Слике страница



In the note introducing Fitz Adam's Story, infra p. 411, will be found a brief account of the unfinished poem of which this is a fragment.

I am a man of forty, sirs, a nati of East

Haddam, And have some reason to surmise that I

descend from Adam; But what's my pedigree to you? That I

will soon unravel; I've sucked my Haddam-Eden dry, there

fore desire to travel, And, as a natural consequence, presume

I need n't say, I wish to write some letters home and have

those letters P[I spare the word suggestive of those grim

Next Morns that mount Clump, Clump, the stairways of the brain

with — “Sir, my small account," And, after every good we gain Love,

Fame, Wealth, Wisdom — still, As punctual as a cuckoo clock, hold up their

little bill, The garçons in our Café of Life, by dream

ing us forgotSitting, like Homer's heroes, full and mus

ing God knows what, Till they say, bowing, S'il vous plait, voila,

Messieurs, la note !] I would not hint at this so soon, but in our

callous day, The tollman Debt, who drops his bar across

the world's highway, Great Cæsar in mid-march would stop, if

Cæsar could not pay; Pilgriming's dearer than it was: men

cannot travel now Scot-free from Dan to Beersheba upon a

simple vow; Nay, as long back as Bess's time, when

Walsingham went over Ambassador to Cousin France, at Canter

bury and Dover He was so fleeced by innkeepers that, ere

he quitted land, He wrote to the Prime Minister to take the

knaves in hand. If I with staff and scallop-shell should try

my way to win, Would Bonifaces quarrel as to who should

take me in?

Or would my pilgrim's progress end where

Bunyan started his on, And my grand tour be round and round the

backyard of a prison ? I give you here a saying deep and therefore,

haply true; 'T is out of Merlin's prophecies, but quite

as good as new: The question boath for men and meates longe

voyages ut beginne Lhes in a notóhell, rather daye lhes in a case

of tinne. But, though men may not travel now, as in

the Middle Ages, With self-sustaining retinues of little gilt

edged pages, Yet one may manage pleasantly, where'er

he likes to roam, By sending his small pages (at so much per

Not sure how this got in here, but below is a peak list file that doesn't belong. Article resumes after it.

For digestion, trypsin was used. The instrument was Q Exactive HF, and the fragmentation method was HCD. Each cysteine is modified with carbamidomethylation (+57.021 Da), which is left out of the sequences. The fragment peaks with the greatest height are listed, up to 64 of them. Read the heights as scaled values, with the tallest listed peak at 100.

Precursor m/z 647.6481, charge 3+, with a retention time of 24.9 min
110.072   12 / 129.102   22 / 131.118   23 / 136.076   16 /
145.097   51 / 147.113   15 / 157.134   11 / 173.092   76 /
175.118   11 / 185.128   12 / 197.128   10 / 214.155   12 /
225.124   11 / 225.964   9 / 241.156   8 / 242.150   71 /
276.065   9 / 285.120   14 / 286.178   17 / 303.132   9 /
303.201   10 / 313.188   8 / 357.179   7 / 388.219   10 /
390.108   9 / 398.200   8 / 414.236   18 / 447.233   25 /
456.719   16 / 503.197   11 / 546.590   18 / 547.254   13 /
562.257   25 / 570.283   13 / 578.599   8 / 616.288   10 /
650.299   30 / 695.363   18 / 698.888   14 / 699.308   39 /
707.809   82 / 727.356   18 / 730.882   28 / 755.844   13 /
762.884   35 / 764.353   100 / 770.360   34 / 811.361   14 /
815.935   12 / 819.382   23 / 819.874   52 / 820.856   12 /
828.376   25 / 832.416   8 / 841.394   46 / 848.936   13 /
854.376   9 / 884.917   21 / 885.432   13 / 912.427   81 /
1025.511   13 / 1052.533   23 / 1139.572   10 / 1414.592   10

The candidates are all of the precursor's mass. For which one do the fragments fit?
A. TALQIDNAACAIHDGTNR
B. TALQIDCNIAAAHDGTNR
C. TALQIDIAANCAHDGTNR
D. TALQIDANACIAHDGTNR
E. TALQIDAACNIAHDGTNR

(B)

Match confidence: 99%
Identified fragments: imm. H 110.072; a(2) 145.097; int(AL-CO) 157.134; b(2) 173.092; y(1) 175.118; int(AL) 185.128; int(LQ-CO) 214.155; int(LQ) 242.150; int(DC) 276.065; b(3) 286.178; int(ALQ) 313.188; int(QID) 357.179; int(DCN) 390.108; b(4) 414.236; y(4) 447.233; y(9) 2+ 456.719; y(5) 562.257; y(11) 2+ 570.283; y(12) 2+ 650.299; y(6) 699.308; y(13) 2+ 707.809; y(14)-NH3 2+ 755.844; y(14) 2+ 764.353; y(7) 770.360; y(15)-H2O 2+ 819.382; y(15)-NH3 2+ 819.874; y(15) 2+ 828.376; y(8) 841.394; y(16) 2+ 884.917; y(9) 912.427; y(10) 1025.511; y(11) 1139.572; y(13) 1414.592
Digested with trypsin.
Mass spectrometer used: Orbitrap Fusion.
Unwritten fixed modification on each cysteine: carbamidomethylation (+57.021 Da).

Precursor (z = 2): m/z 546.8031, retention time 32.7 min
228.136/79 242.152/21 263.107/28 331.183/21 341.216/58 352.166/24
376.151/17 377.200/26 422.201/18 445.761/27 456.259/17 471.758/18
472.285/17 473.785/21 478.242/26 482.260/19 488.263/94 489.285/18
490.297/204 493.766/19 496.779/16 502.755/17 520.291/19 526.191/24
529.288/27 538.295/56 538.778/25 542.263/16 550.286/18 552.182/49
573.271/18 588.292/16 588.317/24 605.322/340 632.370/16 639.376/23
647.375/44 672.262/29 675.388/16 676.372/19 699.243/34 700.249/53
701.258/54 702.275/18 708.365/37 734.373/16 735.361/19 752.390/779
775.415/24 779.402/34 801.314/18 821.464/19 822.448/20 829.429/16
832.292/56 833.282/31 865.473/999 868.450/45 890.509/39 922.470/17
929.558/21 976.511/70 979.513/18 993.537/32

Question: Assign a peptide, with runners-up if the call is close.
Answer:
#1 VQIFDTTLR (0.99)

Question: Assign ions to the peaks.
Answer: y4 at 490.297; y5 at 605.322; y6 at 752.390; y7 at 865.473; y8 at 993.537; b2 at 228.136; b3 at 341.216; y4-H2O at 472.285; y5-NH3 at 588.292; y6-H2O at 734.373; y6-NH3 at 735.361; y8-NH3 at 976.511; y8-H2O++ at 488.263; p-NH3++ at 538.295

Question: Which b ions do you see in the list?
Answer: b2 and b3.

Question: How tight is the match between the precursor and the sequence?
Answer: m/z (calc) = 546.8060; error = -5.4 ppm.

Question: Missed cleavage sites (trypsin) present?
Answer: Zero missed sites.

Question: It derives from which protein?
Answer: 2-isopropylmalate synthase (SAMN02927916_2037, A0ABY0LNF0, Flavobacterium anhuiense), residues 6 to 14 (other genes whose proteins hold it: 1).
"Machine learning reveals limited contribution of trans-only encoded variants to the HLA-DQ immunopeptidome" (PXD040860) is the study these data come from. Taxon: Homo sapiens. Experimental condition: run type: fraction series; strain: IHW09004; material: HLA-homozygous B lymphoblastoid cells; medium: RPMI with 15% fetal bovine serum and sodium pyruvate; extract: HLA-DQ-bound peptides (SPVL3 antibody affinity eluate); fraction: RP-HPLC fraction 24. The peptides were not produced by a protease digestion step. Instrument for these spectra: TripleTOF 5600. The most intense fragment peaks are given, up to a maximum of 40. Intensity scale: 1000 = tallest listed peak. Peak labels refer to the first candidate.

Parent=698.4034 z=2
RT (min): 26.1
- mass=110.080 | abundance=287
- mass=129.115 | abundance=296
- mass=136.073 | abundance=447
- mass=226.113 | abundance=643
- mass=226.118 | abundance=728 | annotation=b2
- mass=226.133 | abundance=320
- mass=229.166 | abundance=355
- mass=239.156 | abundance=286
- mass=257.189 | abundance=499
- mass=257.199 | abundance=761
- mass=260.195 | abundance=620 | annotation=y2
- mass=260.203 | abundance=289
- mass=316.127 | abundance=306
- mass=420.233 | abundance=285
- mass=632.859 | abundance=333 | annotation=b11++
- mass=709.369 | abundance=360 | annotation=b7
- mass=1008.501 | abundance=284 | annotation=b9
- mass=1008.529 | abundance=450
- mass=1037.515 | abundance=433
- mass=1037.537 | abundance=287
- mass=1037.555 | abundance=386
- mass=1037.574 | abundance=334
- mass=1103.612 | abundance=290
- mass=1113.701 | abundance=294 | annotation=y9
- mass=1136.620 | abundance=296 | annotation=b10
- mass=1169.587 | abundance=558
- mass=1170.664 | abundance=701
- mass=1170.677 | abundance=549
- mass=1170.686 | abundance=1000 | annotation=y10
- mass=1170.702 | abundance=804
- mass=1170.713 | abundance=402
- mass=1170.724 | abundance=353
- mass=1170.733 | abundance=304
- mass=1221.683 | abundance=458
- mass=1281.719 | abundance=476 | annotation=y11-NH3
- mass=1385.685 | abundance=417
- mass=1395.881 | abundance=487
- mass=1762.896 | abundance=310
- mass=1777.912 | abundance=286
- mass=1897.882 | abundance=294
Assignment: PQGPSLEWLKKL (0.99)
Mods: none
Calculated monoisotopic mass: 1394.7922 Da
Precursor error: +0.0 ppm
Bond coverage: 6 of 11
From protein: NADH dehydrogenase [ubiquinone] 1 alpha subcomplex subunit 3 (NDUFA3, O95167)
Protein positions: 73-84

small page) home; And if a staff and scallop-shell won't serve

so well as then, Our outlay is about as small — just paper,

ink, and pen. Be thankful ! Humbugs never die, more

than the wandering Jew; Bankrupt, they publish their own deaths,

slink for a while from view, Then take an alias, change the sign, and the

old trade renew; Indeed, 't is wondrous how_each Age,

though laughing at the Past, Insists on having its tight shoe made on the

same old last; How it is sure its system would break up

at once without The bunion which it will believe hereditary

gout; How it takes all its swans for geese, nay,

stranger yet and sadder, Sees in its treadmill's fruitless jog a heaven

ward Jacob's-ladder, Shouts, Lo, the Shining Heights are reached !

One moment more aspire ! Trots into cramps its poor, dear legs, gets

never an inch the higher, And like the others, ends with pipe and

mug beside the fire.


[ocr errors]


There, 'tween each doze, it whiffs and sips Pure Mephistopheles all this ? the vulgar and watches with a sneer

nature jeers ? The green recruits that trudge and sweat Good friend, while I was writing it, my where it had swinked whilere,

eyes were dim with tears; And sighs to think this soon spent zeal Thrice happy he who cannot see, or who should be in simple truth

his eyes can shut, The only interval between old Fogyhood Life's deepest sorrow is contained in that and Youth:

small word there — But ! “Well,” thus it muses, “ well, what odds ? 'T is not for us to warn;

We're pretty nearly crazy here with 'T will be the same when we are dead, and change and go ahead, was ere we were born;

With flinging our caught bird away for Without the Treadmill, too, how grind our two i'th' bush instead, store of winter's corn ?

With butting 'gainst the wall which we Had we no stock, nor twelve per cent. re- declare shall be a portal,

ceived from Treadmill shares, And questioning Deeps that never yet have We might . . . but these poor devils at oped their lips to mortal; last will get our easy-chairs.